As many of you probably know, Chinese characters carry meaning rather than sound. (I know there are also what’s called phono-semantic compounds, but give me a break). In fact though it contains both meaning and sound, and although people speaking in different languages may connect different sounds to the same character, the character always has the same meaning. This has made it possible for various dialects or languages throughout China to exist while still being able to understand each other by writing. Convenient, right?
And this extends not only to mainland China and Taiwan. Japanese, Korean and Vietnamese – all of which are linguistically unrelated to Sinitic languages – have created their own pronunciation for Chinese characters known as Kanji, Hanja and Chữ Nho.
This brings me to the real point of today’s post, which is a funny little tale about the clumsy early adoption of the Chinese system of writing in Japan.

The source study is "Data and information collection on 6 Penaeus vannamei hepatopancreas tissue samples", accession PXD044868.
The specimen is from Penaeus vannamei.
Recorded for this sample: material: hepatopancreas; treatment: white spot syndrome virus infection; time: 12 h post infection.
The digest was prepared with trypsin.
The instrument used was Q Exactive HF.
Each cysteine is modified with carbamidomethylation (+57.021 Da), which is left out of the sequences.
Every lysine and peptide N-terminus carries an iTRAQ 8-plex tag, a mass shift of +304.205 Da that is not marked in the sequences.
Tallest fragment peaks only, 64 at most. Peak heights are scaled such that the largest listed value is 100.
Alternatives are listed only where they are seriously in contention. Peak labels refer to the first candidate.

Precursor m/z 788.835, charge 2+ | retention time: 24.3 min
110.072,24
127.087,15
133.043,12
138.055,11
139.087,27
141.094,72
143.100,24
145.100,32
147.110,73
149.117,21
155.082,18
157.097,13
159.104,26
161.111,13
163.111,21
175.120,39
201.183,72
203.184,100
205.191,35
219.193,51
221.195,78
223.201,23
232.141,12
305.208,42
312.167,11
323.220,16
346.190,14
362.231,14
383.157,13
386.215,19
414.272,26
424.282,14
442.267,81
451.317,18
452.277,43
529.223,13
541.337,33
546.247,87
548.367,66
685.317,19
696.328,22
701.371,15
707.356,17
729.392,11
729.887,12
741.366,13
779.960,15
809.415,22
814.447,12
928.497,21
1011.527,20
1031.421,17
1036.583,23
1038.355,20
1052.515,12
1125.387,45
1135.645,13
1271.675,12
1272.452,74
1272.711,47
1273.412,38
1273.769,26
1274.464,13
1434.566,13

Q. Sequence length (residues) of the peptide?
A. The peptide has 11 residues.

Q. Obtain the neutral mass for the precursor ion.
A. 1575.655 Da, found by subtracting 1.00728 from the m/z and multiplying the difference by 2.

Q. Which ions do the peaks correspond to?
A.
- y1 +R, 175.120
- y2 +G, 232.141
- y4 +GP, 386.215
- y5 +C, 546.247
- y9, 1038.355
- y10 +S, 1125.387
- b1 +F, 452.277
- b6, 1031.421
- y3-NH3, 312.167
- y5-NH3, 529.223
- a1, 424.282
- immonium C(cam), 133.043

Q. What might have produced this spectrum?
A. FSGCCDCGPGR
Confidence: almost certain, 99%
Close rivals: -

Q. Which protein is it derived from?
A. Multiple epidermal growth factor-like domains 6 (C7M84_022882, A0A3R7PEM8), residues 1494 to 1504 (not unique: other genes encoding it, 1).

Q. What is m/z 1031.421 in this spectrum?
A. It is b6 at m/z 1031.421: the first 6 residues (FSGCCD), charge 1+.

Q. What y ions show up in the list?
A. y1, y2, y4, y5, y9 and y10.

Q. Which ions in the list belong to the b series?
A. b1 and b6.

Back in the day, Japanese elites had to learn to read and write in Chinese. Unlike the Chinese however, they had no written language of their own, which led to some bizarre occurrences. For example using the sounds of Chinese characters to form Japanese words, even if the actual meaning was just plain silly. If a Chinese person was to sit down and read the Kojiki, a collection of myths from 8th century Japan, he wouldn’t be able to understand much if it at all despite the fact that it would be written in Chinese characters. If he were to read it out loud, a Japanese person passing by would be able understand it perfectly. The Chinese on the other hand would probably end up seriously worrying about what was wrong with the people of Japan as well as wondering what “secret-tea-sky” meant and if perhaps “wooden-chicken-river-pot” had anything to do with it.